No preview · Conference Paper · Aug 2002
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    ABSTRACT: A Free Electron Laser (FEL) called the IR Demo is operational as a user facility at Thomas Jefferson National Accelerator Fa-cility in Newport News, Virginia, USA. It utilizes a 48 MeV superconducting accelerator that not only accelerates the beam but also recovers about 80% of the electron−beam power that remains after the FEL interaction. Utilizing this recirculation loop the machine has recovered cw average currents up to 5 mA, and has lased cw above 2 kW output at 3.1 microns. It is capable of output in the 1 to 6 micron range and can produce ~0.7 ps pulses in a continuous train at ~75 MHz. This pulse length has been shown to be nearly optimal for deposition of energy in materials at the surface. Upgrades under construction will extend operation beyond 10 kW aver-age power in the near IR and produce multi-kilowatt levels of power from 0.3 to 25 microns. This talk will cover the performance measurements of this groundbreaking laser, scaling in near-term planned upgrades, and highlight some of the user activities at the facility.
    Full-text · Article · Feb 2002 · Japanese Journal of Applied Physics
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    ABSTRACT: Numerical simulation indicates that cumulative beam breakup (BBU) instability is not a concern to the SNS SC linac. First, simulation is carried out for the CW operation mode where the driving harmonics are those with frequency multiples of bunch frequency 402.5 MHz. Even when the median HOM frequency is exactly on resonance with multiples of bunch frequency of 402.5 MHz, the cavity-to-cavity HOM frequency spread can ensure operation of the linac. Second, in the case of the pulsed operation mode, additional driving harmonics of 1 MHz and 60 Hz are added on top of those of the CW mode. The shunt impedance of these additional modes is relatively small. BBU is not a concern also for pulsed mode operation, as is verified for a few most dangerous modes. More systematic analysis of BBU of pulsed mode operation is done by Sundelin et al. and presented at this conference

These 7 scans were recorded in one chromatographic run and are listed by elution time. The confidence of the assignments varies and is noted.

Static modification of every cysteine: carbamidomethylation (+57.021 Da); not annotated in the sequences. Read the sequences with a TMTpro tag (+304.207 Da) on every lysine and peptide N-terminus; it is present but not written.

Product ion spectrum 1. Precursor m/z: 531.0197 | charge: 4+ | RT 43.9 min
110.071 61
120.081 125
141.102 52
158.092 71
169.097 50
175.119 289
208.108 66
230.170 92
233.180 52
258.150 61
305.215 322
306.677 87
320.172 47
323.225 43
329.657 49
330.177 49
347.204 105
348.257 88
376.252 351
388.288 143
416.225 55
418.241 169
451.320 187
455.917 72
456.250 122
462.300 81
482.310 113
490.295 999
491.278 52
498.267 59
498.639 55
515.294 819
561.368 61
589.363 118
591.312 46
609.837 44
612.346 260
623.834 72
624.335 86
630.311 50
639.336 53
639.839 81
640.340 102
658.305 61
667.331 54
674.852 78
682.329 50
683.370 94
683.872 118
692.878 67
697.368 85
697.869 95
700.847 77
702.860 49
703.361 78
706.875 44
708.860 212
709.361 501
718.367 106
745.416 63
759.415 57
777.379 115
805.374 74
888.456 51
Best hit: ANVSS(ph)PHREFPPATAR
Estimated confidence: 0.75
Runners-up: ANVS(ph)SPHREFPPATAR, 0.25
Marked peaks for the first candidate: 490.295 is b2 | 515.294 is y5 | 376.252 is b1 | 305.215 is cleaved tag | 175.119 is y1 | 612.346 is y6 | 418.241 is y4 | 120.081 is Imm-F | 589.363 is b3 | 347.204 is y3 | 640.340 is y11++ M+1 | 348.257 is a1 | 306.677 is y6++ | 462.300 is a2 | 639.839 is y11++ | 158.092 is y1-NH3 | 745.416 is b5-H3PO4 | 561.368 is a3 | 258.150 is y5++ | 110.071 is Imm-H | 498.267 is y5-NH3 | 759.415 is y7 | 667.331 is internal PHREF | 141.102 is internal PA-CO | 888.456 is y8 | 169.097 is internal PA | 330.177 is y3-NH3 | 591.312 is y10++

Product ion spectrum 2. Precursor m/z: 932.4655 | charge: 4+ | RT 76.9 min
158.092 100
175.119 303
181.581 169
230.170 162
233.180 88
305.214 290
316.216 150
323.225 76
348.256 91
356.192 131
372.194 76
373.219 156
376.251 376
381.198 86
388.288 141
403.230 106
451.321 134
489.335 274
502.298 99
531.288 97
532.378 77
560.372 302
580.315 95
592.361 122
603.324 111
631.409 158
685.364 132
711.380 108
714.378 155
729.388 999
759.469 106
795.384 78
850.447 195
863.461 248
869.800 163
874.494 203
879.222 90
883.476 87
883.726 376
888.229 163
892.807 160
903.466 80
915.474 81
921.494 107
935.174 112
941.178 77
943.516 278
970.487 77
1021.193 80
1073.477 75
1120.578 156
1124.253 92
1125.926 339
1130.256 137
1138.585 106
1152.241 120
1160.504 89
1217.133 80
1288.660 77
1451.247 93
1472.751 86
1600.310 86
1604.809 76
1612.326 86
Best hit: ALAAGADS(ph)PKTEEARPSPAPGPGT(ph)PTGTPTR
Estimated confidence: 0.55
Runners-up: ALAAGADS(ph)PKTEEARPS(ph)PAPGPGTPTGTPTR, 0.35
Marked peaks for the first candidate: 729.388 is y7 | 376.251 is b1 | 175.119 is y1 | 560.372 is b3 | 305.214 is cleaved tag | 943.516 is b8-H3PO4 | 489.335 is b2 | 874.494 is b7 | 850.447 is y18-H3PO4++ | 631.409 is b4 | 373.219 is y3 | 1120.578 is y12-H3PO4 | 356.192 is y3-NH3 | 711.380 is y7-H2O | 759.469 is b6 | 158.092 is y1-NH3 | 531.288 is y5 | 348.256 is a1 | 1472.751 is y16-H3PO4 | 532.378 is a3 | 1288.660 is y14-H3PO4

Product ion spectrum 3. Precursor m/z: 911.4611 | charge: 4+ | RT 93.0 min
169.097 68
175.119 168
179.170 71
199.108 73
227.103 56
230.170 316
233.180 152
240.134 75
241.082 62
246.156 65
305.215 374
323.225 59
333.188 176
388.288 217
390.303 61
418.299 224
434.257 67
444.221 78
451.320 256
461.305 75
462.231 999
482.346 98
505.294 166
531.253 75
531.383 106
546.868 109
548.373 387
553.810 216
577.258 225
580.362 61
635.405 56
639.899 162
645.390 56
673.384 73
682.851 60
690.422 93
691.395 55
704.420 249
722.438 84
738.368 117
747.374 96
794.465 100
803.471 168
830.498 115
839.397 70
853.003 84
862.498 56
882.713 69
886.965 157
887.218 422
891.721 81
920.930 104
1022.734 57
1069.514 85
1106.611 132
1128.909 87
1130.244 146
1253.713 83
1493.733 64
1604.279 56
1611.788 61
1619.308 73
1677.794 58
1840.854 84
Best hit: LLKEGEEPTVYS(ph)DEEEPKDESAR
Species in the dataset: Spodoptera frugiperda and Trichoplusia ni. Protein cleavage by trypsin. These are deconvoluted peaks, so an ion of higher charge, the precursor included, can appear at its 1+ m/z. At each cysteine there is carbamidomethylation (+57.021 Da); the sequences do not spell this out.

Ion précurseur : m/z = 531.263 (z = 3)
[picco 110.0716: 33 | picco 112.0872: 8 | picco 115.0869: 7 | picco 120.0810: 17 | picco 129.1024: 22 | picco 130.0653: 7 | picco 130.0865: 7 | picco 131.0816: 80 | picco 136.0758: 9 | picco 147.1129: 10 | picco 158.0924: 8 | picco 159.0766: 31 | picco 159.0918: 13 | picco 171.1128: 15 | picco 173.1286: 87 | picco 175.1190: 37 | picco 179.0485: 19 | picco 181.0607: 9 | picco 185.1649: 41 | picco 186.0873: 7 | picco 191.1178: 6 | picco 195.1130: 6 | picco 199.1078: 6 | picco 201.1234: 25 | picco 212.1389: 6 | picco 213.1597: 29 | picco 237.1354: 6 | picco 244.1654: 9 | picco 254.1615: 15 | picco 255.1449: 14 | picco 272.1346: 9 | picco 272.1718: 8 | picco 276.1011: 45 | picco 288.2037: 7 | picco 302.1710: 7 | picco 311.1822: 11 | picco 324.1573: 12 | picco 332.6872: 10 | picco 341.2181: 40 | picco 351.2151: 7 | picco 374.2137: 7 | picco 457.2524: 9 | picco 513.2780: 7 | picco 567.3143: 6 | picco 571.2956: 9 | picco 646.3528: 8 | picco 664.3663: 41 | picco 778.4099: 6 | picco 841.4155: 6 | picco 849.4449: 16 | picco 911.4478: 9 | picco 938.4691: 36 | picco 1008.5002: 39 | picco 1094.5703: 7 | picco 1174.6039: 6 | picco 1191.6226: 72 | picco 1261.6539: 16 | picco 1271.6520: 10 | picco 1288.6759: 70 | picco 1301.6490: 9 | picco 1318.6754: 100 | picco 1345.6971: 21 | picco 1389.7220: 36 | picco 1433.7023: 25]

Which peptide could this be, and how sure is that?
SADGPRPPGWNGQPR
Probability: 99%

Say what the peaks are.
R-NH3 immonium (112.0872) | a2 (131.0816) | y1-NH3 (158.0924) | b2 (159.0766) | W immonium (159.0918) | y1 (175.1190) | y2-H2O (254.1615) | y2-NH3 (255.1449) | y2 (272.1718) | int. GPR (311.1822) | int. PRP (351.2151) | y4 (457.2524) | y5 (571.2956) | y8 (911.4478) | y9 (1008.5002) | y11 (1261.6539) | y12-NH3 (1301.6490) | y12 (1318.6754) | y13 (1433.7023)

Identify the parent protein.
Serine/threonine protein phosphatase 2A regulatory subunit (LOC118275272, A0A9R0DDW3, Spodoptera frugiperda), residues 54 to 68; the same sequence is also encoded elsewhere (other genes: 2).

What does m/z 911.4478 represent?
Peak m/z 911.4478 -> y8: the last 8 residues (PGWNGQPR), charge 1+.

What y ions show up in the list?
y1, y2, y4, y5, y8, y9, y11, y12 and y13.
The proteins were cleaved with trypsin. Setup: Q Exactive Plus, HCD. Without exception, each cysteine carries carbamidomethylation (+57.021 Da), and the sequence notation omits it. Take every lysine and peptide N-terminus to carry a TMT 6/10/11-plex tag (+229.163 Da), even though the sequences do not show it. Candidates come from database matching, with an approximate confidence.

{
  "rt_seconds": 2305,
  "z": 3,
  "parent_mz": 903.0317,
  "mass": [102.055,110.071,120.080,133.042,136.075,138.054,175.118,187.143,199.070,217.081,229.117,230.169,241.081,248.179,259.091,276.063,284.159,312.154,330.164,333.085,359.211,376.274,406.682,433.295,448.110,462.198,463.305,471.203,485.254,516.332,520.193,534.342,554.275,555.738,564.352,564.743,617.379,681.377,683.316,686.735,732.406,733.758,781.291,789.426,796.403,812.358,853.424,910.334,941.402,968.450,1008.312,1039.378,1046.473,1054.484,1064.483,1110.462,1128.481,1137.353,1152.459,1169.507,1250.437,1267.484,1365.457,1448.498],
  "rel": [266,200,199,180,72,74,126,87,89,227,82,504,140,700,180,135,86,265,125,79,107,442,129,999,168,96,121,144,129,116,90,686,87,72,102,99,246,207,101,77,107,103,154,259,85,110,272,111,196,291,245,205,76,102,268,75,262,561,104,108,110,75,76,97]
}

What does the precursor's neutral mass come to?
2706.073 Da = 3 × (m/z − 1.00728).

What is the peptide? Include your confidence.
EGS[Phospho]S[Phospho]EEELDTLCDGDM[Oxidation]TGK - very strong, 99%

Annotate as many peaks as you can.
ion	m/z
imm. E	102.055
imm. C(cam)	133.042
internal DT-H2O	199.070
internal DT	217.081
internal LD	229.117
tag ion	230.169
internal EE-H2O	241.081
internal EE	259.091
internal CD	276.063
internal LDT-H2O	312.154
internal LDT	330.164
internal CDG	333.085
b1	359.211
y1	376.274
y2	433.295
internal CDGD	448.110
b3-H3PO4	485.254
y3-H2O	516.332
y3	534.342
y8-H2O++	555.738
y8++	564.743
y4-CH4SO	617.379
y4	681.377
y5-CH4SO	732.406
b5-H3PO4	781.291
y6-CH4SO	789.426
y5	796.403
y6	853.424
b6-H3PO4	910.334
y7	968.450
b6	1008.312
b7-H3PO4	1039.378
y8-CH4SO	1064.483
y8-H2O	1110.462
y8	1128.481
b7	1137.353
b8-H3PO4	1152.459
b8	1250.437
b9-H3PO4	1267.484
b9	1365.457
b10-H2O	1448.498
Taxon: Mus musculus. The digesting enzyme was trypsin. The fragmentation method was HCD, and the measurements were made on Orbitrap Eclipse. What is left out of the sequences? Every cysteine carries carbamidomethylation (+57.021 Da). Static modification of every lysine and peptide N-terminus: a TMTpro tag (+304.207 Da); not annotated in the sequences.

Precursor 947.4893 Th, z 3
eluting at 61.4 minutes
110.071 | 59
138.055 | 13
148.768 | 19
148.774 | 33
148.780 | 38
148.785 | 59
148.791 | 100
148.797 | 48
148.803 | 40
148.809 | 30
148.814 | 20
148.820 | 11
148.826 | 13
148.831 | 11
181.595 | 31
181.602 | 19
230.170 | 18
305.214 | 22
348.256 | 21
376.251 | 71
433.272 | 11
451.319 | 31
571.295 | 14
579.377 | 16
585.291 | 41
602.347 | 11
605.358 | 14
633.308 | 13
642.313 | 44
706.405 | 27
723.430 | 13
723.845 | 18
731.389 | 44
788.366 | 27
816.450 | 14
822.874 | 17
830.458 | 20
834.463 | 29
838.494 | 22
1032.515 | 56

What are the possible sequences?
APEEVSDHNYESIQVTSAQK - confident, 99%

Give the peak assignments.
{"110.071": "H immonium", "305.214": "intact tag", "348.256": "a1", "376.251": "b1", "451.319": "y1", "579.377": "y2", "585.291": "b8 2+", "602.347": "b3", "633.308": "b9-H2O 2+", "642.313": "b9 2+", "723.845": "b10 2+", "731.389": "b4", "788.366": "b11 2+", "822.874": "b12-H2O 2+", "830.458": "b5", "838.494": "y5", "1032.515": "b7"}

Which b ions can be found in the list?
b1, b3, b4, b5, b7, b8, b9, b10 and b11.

Full-text · Conference Paper · Feb 2001